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War and geography

Posted August. 31, 2021 07:30,   

Updated August. 31, 2021 07:30


In 751, troops of the Dang Dynasty led by Gen. Ko Seon-ji, a descendant of Goguryeo, marched onto a stiff and rough mountainous region that they had never walked before. They traveled the longest distance ever as a Chinese corps over the range to fight against Islamic soldiers but kneeled down. It was historically recorded as the Battle of Talas.

The Talas region is located in Kyrgyzstan of today, which leads to Samarkand in Uzbekistan. Below is Afghanistan. Ko Seon-ji’s troops crossed the northern face of the Hindu Kush, a stiff mountainous range that passes Tajikistan from north to south to go down to Afghanistan. The Panjshir Valley, a stronghold of anti-Taliban forces, is situated at an ending part of the Hindu Kush that finishes the Afghan region.

The reasons why Afghanistan has long been in war under the influence of extreme Islamists are a deeply divided community, too many various tribes and ethnic groups and outdated industries and lifestyles. All these environmental characteristics result from the unique and rough topography where land is divided into pieces by mountains, plains, deserts and highlands. It may be an exactly proper description that the mountainous geography shaped by the Hindu Kush is the perfect fit for battles.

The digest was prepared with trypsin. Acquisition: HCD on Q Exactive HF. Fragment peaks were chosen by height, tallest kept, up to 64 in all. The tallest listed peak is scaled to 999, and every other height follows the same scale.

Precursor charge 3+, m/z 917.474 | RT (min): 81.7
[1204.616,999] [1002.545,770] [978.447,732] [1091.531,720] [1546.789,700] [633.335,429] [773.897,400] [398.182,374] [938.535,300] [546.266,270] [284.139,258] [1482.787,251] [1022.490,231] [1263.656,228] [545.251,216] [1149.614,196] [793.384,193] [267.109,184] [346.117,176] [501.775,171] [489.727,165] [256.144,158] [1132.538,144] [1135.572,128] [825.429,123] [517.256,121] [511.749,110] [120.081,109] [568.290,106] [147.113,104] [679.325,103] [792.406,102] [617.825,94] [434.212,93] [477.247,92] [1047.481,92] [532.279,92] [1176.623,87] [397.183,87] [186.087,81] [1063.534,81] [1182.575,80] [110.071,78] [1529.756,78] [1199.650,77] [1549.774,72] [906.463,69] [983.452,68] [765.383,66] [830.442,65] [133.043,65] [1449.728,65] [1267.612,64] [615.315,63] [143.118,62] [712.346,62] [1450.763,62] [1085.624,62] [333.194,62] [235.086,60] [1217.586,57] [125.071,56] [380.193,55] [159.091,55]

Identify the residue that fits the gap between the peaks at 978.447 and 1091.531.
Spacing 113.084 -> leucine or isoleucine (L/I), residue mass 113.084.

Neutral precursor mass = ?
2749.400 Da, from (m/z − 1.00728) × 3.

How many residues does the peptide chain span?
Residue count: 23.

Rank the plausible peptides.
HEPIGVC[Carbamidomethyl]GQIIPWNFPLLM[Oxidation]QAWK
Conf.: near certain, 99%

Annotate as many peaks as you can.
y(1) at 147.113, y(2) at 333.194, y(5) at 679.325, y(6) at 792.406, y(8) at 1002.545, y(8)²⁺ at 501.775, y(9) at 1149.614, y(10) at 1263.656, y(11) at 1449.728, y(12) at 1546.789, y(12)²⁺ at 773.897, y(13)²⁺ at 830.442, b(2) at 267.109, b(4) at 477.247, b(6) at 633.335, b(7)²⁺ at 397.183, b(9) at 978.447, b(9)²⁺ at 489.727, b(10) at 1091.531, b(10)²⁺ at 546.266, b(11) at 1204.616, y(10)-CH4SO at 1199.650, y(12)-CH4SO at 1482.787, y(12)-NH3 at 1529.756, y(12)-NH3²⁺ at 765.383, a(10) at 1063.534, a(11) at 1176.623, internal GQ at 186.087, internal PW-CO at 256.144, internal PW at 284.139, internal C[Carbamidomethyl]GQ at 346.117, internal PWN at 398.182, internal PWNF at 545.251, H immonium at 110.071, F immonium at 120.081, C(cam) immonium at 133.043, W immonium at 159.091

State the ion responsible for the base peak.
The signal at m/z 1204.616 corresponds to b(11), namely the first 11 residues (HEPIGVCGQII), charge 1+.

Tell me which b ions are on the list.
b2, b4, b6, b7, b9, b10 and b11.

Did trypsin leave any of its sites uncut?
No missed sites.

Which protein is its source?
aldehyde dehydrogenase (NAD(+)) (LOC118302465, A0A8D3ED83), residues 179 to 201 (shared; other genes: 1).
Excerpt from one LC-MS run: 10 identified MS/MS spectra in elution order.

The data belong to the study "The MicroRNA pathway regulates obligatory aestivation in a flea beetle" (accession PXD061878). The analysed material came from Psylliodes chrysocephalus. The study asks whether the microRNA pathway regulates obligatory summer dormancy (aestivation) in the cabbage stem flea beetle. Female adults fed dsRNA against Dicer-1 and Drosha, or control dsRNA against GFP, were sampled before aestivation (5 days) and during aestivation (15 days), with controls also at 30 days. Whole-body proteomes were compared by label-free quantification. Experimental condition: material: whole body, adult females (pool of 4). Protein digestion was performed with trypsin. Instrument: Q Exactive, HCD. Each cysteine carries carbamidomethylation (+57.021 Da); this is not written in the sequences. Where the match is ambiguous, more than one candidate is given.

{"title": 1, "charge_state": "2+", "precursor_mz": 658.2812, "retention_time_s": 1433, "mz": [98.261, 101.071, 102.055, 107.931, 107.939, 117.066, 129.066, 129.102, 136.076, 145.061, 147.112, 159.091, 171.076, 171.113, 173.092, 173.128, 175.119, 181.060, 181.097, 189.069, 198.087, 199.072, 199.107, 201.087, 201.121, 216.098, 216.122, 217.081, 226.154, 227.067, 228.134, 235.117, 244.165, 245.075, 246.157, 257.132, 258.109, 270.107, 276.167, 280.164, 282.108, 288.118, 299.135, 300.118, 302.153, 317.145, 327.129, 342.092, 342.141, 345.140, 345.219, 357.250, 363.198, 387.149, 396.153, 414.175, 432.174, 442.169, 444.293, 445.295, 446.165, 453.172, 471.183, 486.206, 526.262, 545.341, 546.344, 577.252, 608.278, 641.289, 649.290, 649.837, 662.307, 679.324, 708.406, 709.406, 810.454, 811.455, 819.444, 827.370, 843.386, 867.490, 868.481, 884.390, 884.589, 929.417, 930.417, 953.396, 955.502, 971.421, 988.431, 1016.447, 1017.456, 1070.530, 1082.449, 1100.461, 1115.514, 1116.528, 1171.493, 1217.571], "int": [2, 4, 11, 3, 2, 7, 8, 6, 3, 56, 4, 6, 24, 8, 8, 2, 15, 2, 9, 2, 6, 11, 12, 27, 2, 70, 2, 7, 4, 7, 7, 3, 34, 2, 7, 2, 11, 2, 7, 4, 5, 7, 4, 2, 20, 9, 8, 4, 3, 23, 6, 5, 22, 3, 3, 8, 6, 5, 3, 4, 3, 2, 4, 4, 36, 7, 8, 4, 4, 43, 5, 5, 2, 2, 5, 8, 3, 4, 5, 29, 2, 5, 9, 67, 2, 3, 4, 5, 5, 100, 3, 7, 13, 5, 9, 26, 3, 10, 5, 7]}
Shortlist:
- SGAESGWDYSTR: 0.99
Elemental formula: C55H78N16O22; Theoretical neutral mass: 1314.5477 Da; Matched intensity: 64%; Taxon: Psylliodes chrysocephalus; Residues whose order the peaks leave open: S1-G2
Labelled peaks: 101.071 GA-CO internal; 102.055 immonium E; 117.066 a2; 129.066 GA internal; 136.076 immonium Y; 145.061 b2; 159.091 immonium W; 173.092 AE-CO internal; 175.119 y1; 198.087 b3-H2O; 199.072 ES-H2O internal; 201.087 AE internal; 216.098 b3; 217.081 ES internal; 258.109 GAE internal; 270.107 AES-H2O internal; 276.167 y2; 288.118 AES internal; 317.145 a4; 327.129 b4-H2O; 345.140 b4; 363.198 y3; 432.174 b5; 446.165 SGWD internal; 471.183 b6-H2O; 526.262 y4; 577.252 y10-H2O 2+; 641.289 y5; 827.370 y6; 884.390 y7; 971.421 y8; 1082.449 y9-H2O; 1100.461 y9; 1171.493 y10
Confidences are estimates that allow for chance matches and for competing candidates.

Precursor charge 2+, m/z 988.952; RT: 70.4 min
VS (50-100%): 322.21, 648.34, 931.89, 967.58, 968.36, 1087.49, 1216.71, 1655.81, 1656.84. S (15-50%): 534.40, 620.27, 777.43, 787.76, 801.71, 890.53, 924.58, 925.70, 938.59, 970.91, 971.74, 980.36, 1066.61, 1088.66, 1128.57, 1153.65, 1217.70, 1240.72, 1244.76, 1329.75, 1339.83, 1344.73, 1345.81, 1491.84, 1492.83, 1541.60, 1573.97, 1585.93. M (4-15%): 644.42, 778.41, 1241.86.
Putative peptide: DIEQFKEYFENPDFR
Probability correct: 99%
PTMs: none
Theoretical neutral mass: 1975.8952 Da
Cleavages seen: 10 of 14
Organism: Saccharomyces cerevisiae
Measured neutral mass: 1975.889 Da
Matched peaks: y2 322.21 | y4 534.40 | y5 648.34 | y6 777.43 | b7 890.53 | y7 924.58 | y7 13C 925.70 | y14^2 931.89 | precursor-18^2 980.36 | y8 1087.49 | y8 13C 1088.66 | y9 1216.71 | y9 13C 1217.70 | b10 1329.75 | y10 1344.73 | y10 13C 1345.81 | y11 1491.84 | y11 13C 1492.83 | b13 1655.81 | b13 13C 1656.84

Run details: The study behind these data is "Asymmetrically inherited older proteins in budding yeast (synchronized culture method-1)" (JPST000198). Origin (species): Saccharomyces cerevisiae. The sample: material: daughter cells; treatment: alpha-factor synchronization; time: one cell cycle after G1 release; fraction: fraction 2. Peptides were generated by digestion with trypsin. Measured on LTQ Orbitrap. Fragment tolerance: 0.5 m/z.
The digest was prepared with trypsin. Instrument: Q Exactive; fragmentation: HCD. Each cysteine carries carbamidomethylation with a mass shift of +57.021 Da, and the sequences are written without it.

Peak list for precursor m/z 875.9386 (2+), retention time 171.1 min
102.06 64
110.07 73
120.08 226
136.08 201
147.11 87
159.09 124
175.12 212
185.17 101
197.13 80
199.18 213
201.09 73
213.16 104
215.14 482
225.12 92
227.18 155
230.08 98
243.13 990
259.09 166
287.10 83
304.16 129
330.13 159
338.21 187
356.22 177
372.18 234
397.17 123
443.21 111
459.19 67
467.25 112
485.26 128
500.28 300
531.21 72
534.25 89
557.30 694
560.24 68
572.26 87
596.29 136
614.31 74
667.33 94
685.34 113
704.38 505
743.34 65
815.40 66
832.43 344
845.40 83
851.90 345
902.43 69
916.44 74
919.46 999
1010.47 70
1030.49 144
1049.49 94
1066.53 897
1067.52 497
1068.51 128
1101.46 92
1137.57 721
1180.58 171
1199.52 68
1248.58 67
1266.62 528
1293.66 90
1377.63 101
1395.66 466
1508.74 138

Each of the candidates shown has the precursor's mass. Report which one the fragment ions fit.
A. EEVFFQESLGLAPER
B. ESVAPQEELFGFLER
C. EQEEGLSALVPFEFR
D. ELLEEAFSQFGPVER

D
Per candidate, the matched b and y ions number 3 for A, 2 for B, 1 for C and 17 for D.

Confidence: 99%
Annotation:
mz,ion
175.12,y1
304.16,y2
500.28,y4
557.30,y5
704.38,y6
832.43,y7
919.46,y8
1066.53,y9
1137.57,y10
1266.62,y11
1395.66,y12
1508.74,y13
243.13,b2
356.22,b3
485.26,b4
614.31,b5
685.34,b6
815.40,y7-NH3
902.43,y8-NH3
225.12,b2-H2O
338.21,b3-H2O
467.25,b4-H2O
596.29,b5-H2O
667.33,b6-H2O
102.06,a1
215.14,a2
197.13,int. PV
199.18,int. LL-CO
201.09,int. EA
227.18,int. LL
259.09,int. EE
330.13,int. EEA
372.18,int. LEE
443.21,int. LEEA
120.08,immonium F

The rule No. 1 of military tactics is to bond your solders together for unity while causing division among enemies. Added to this, you can multiply your chances of wining by waging a battle in a geographically extreme region where your enemies find it hard to change formations without any turning back in the scenario. Most parts of the road system that leads into the Panjshir Valley have such geographical features. The deeply you go into the mountainous region, the more hell-like it becomes. Afghan fighters would be called ghosts by the Russian military as they popped out from behind the rock to besiege them in the blink of an eye. In Afghanistan, a poorly educated nation, few citizens are qualified to become commissioned officers while there is a severe lack of technicians who are capable of dealing with cutting edge arms. This has served as a negative factor in weakening the state-run military. However, if they are pushed into a guerrilla war, they can automatically turn into excellent fighters thanks to a naturally built geography.

What will unfold in Afghanistan in the future? Regrettably, war will hardly end. Even if any world power intervenes, things will be sinking deeper into the mire. With it stepping backward, criticism will only be pouring.